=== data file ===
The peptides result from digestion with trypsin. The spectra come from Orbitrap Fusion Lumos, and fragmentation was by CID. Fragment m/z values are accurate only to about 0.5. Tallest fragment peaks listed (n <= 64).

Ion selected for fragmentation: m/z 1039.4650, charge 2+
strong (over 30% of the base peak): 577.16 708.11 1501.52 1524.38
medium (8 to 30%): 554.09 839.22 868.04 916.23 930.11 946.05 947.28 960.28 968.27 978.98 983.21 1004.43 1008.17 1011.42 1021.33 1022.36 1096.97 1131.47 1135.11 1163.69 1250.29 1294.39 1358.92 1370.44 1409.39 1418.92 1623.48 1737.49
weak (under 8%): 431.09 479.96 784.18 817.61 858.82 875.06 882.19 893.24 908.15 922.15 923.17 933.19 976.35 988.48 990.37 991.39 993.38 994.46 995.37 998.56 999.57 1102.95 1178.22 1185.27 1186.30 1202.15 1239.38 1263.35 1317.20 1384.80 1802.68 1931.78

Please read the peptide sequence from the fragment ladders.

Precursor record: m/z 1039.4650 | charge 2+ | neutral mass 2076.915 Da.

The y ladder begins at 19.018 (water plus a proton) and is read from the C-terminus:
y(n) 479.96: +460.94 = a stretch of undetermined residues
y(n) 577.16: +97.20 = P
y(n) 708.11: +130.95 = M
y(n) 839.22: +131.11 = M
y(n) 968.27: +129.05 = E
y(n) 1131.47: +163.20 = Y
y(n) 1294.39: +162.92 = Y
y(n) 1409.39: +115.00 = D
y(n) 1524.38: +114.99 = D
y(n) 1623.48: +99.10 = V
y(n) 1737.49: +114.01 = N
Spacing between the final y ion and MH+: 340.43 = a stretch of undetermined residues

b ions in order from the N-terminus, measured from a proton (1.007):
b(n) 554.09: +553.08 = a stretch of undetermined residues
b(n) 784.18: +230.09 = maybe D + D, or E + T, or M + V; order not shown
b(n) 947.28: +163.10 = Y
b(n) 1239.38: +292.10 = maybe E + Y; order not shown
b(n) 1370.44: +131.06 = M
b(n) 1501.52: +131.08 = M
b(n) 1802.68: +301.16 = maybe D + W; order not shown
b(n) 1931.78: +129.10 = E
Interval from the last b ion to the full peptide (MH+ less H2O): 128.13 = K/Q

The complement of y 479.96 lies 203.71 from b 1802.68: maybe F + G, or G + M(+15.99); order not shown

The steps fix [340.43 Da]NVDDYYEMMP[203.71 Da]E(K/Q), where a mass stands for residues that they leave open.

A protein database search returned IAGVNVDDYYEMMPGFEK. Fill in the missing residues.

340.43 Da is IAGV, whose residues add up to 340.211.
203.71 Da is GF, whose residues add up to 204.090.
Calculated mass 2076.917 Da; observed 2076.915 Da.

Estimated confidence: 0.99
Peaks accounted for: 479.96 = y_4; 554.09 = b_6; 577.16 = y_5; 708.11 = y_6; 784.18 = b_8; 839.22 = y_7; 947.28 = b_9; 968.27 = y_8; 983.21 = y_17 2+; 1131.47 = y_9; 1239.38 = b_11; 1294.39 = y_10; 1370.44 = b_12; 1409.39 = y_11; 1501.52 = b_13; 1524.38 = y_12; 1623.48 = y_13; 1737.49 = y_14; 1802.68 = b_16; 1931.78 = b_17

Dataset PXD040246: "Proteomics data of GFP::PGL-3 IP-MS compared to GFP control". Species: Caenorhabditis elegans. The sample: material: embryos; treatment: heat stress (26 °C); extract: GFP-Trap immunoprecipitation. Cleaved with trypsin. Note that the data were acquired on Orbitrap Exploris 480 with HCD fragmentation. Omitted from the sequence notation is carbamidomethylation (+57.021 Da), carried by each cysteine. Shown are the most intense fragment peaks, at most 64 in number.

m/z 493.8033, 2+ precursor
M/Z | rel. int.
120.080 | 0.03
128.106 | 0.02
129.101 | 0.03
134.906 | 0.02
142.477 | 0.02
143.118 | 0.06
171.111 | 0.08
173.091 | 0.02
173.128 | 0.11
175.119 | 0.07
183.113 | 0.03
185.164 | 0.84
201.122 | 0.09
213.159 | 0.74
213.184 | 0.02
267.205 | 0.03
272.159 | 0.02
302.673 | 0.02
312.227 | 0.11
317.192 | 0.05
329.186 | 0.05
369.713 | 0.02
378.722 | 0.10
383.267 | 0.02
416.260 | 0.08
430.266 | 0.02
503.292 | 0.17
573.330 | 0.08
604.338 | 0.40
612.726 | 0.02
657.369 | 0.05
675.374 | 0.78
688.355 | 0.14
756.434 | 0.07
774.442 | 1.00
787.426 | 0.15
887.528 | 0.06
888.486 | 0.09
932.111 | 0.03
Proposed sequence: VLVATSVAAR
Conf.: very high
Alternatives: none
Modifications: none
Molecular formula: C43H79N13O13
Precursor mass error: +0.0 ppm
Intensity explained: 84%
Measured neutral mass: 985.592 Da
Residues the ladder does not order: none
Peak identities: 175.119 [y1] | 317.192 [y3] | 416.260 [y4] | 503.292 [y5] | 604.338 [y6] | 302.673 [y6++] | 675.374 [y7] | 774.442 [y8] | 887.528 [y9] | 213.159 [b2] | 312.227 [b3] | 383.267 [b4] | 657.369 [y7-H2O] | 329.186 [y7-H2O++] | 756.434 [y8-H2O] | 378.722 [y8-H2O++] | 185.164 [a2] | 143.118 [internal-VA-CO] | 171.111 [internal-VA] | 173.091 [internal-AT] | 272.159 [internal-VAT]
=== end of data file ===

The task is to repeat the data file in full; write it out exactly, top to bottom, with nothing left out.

The peptides result from digestion with trypsin. The spectra come from Orbitrap Fusion Lumos, and fragmentation was by CID. Fragment m/z values are accurate only to about 0.5. Tallest fragment peaks listed (n <= 64).

Ion selected for fragmentation: m/z 1039.4650, charge 2+
strong (over 30% of the base peak): 577.16 708.11 1501.52 1524.38
medium (8 to 30%): 554.09 839.22 868.04 916.23 930.11 946.05 947.28 960.28 968.27 978.98 983.21 1004.43 1008.17 1011.42 1021.33 1022.36 1096.97 1131.47 1135.11 1163.69 1250.29 1294.39 1358.92 1370.44 1409.39 1418.92 1623.48 1737.49
weak (under 8%): 431.09 479.96 784.18 817.61 858.82 875.06 882.19 893.24 908.15 922.15 923.17 933.19 976.35 988.48 990.37 991.39 993.38 994.46 995.37 998.56 999.57 1102.95 1178.22 1185.27 1186.30 1202.15 1239.38 1263.35 1317.20 1384.80 1802.68 1931.78

Please read the peptide sequence from the fragment ladders.

Precursor record: m/z 1039.4650 | charge 2+ | neutral mass 2076.915 Da.

The y ladder begins at 19.018 (water plus a proton) and is read from the C-terminus:
y(n) 479.96: +460.94 = a stretch of undetermined residues
y(n) 577.16: +97.20 = P
y(n) 708.11: +130.95 = M
y(n) 839.22: +131.11 = M
y(n) 968.27: +129.05 = E
y(n) 1131.47: +163.20 = Y
y(n) 1294.39: +162.92 = Y
y(n) 1409.39: +115.00 = D
y(n) 1524.38: +114.99 = D
y(n) 1623.48: +99.10 = V
y(n) 1737.49: +114.01 = N
Spacing between the final y ion and MH+: 340.43 = a stretch of undetermined residues

b ions in order from the N-terminus, measured from a proton (1.007):
b(n) 554.09: +553.08 = a stretch of undetermined residues
b(n) 784.18: +230.09 = maybe D + D, or E + T, or M + V; order not shown
b(n) 947.28: +163.10 = Y
b(n) 1239.38: +292.10 = maybe E + Y; order not shown
b(n) 1370.44: +131.06 = M
b(n) 1501.52: +131.08 = M
b(n) 1802.68: +301.16 = maybe D + W; order not shown
b(n) 1931.78: +129.10 = E
Interval from the last b ion to the full peptide (MH+ less H2O): 128.13 = K/Q

The complement of y 479.96 lies 203.71 from b 1802.68: maybe F + G, or G + M(+15.99); order not shown

The steps fix [340.43 Da]NVDDYYEMMP[203.71 Da]E(K/Q), where a mass stands for residues that they leave open.

A protein database search returned IAGVNVDDYYEMMPGFEK. Fill in the missing residues.

340.43 Da is IAGV, whose residues add up to 340.211.
203.71 Da is GF, whose residues add up to 204.090.
Calculated mass 2076.917 Da; observed 2076.915 Da.

Estimated confidence: 0.99
Peaks accounted for: 479.96 = y_4; 554.09 = b_6; 577.16 = y_5; 708.11 = y_6; 784.18 = b_8; 839.22 = y_7; 947.28 = b_9; 968.27 = y_8; 983.21 = y_17 2+; 1131.47 = y_9; 1239.38 = b_11; 1294.39 = y_10; 1370.44 = b_12; 1409.39 = y_11; 1501.52 = b_13; 1524.38 = y_12; 1623.48 = y_13; 1737.49 = y_14; 1802.68 = b_16; 1931.78 = b_17

Dataset PXD040246: "Proteomics data of GFP::PGL-3 IP-MS compared to GFP control". Species: Caenorhabditis elegans. The sample: material: embryos; treatment: heat stress (26 °C); extract: GFP-Trap immunoprecipitation. Cleaved with trypsin. Note that the data were acquired on Orbitrap Exploris 480 with HCD fragmentation. Omitted from the sequence notation is carbamidomethylation (+57.021 Da), carried by each cysteine. Shown are the most intense fragment peaks, at most 64 in number.

m/z 493.8033, 2+ precursor
M/Z | rel. int.
120.080 | 0.03
128.106 | 0.02
129.101 | 0.03
134.906 | 0.02
142.477 | 0.02
143.118 | 0.06
171.111 | 0.08
173.091 | 0.02
173.128 | 0.11
175.119 | 0.07
183.113 | 0.03
185.164 | 0.84
201.122 | 0.09
213.159 | 0.74
213.184 | 0.02
267.205 | 0.03
272.159 | 0.02
302.673 | 0.02
312.227 | 0.11
317.192 | 0.05
329.186 | 0.05
369.713 | 0.02
378.722 | 0.10
383.267 | 0.02
416.260 | 0.08
430.266 | 0.02
503.292 | 0.17
573.330 | 0.08
604.338 | 0.40
612.726 | 0.02
657.369 | 0.05
675.374 | 0.78
688.355 | 0.14
756.434 | 0.07
774.442 | 1.00
787.426 | 0.15
887.528 | 0.06
888.486 | 0.09
932.111 | 0.03
Proposed sequence: VLVATSVAAR
Conf.: very high
Alternatives: none
Modifications: none
Molecular formula: C43H79N13O13
Precursor mass error: +0.0 ppm
Intensity explained: 84%
Measured neutral mass: 985.592 Da
Residues the ladder does not order: none
Peak identities: 175.119 [y1] | 317.192 [y3] | 416.260 [y4] | 503.292 [y5] | 604.338 [y6] | 302.673 [y6++] | 675.374 [y7] | 774.442 [y8] | 887.528 [y9] | 213.159 [b2] | 312.227 [b3] | 383.267 [b4] | 657.369 [y7-H2O] | 329.186 [y7-H2O++] | 756.434 [y8-H2O] | 378.722 [y8-H2O++] | 185.164 [a2] | 143.118 [internal-VA-CO] | 171.111 [internal-VA] | 173.091 [internal-AT] | 272.159 [internal-VAT]